Being a subscriber to Youth in Decline's excellent Frontier series of monographs by artists such as Hellen Jo, Sam Alden, Emily Carroll, and more, doesn't make me any less excited whenever the publisher shares sneak peeks and information about upcoming books. The sixth (and final for 2014) installment of Frontier is a new, original comic work by the amazing Emily Carroll titled 'Ann by the Bed,' and once again promises to be another perfectly executed slice of eerie horror from the cartoonist.
Q: What major superhero can be most effectively dropped into a horror plot without causing it to stop being horror? -- @KaosExMachina
A: Y'know, I don't wanna make any of the other 215 people who have Asked Chris feel bad or anything, but this is easily one of my favorite questions that I've ever gotten. It's probably obvious by now, but I have a lot of fun thinking about different genre conventions and how they work, and this is the sort of thing that you can play around with forever, and that you can ask your friends and get all sorts of different answers and justifications, something that I actually did while I was getting ready to write this article. But it's also a really difficult one to answer.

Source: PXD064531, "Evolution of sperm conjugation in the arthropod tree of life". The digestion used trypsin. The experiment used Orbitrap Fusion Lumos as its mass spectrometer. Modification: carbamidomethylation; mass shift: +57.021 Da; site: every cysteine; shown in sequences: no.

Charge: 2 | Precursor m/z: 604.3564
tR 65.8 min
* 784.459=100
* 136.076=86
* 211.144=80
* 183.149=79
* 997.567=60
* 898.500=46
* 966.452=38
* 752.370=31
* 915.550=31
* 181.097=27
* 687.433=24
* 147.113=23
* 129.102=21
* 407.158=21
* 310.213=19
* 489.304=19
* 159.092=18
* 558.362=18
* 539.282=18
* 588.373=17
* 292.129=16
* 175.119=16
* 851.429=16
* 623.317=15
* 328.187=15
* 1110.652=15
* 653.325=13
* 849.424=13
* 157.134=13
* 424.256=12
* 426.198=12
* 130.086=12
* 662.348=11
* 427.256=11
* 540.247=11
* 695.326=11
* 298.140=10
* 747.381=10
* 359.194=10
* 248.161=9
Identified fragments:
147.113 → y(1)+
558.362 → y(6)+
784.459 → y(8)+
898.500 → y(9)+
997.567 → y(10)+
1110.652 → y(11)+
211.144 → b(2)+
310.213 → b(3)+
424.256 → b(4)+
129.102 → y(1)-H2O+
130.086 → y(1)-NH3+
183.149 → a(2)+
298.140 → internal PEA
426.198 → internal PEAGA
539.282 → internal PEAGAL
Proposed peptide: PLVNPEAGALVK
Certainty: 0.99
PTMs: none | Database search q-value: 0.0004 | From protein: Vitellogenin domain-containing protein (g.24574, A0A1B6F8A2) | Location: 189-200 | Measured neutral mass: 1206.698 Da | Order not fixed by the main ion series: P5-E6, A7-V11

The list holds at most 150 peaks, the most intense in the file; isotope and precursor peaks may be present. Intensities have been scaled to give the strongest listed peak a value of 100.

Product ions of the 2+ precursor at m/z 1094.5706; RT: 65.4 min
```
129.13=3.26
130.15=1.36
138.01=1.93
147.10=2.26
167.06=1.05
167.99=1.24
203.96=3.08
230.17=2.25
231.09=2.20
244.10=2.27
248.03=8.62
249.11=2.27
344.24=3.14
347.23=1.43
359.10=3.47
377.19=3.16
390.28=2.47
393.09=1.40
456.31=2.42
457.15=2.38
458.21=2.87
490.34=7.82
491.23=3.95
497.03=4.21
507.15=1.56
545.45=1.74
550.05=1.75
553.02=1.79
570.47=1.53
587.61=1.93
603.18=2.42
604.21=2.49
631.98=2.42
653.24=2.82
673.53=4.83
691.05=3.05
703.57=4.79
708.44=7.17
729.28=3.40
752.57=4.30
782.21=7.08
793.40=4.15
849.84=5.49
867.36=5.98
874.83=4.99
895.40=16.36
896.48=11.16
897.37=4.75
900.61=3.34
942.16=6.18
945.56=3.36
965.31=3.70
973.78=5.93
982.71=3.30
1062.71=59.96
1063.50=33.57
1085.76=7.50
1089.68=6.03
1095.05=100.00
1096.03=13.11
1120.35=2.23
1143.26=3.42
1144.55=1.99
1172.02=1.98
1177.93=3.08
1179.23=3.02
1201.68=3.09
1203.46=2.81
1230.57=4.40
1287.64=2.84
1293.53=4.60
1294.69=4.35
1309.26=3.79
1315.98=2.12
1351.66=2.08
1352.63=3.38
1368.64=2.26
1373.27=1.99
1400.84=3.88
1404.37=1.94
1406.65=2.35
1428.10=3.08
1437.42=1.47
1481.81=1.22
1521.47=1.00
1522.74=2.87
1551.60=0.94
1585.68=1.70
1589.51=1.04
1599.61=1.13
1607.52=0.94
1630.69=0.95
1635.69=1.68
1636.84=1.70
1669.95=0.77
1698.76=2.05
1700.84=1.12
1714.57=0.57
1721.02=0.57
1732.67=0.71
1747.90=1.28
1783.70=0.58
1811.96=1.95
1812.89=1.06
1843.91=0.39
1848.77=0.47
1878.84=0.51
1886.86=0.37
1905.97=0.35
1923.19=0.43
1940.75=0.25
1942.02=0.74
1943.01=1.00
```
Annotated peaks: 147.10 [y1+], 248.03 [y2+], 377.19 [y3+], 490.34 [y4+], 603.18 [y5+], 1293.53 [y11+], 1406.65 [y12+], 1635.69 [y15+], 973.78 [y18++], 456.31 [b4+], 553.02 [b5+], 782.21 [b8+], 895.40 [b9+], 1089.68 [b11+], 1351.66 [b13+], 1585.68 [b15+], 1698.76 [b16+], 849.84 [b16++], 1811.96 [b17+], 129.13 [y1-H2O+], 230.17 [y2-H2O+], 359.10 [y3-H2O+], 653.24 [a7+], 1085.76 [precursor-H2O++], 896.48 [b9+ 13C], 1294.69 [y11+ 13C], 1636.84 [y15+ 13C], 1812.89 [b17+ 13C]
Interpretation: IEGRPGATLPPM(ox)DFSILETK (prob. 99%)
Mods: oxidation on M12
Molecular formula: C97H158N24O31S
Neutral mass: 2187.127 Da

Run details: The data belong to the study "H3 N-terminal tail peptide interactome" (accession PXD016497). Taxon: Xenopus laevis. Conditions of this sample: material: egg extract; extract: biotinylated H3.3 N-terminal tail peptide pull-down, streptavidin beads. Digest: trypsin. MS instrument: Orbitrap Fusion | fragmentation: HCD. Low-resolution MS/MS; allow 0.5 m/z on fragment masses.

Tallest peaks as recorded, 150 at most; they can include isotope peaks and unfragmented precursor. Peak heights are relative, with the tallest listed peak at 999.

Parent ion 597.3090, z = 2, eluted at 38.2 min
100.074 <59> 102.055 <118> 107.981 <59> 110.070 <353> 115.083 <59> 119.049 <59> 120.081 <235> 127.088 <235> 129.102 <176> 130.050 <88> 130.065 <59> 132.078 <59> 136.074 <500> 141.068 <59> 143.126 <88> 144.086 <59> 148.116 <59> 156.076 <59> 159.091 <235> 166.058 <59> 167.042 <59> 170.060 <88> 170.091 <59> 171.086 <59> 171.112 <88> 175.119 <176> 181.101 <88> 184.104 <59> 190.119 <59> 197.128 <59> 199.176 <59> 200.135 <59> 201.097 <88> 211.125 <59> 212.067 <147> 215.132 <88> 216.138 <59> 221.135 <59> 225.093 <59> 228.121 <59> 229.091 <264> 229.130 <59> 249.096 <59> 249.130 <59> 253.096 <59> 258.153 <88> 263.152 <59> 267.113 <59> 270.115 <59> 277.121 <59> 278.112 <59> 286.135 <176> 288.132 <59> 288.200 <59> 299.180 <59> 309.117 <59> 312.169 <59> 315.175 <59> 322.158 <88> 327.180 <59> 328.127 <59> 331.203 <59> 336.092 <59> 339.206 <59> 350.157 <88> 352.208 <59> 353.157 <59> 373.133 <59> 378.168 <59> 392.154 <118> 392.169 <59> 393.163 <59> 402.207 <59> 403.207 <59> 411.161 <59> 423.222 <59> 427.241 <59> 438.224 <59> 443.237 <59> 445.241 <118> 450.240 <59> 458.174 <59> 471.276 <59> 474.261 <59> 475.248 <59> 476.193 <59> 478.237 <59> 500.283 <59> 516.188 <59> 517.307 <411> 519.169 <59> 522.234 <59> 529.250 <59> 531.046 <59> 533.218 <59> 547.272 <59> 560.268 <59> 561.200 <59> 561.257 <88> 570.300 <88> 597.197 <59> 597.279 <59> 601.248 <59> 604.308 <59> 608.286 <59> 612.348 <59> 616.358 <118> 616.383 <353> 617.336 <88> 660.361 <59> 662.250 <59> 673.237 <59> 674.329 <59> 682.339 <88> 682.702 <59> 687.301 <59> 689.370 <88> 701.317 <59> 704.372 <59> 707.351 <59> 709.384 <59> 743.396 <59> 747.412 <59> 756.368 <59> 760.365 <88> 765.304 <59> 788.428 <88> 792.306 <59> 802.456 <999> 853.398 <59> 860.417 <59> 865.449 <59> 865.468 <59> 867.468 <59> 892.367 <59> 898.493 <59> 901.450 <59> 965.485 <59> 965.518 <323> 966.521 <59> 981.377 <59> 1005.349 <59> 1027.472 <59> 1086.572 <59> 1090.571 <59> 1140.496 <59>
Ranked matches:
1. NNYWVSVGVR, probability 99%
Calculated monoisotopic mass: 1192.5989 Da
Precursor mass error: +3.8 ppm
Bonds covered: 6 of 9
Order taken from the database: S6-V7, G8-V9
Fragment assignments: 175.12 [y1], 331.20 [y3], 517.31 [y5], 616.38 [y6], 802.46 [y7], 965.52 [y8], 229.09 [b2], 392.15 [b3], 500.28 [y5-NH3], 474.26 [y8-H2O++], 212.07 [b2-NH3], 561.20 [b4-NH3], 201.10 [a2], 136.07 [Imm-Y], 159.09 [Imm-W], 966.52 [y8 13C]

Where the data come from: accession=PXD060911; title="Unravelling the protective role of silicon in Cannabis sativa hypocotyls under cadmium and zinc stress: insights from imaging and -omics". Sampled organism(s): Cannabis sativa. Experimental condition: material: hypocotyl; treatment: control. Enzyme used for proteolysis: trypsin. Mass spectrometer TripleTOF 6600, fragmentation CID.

It's like you said: When you add superheroes to horror stories, they tend to stop being horror stories.
Craig Yoe is the venerable author, designer and comics archeologist behind such works as Dan DeCarlo's Jetta, Secret Identity: The Fetish Art of Superman's Co-creator Joe Shuster, and Bob Powell's Terror: The Chilling Archives of Horror Comics. Many of Yoe's works are released
Have you ever wanted to see Dilbert creator Scott Adams naked? Yeah, we haven't either, but apparently someone thought that was a good idea. Adams is one of 72 cartoonists who have provided nude self-portraits for the upcoming Naked Cartoonists book from Fantagraphics, joining artists like Will E
Like a lot of people, Trevor Henderson has a special affection for the monster movies from the late 1970s and 1980s. But when Henderson illustrates his favorite flicks, he focuses less on the heroes than the horrors, meditating on Videodrome's torso-VCR madness, They Live's gruesome alien invaders, The Thing's poor, infected pooch and Brain Damage's grey matter-sucking parasite. All the while, he plays with brigh
Despite the fact that I'm a big fan of a lot of the people involved in creating it, I've never actually seen an episode of Cartoon Network's Ben 10. I am, however, pretty sure that I get the basic idea behind the show. It's about absolutely horrifyi
If you think you're fed up with the ghastly state of Hollywood horror, mystery and science fiction, where vampires are sunbathed supermodels with perfect skin and wolfmen are traffic-stopping adonises with chiseled abs -- and where everything else pretty much just sucks too -- then you should ask the real movie monsters how they feel. A werewolf, a c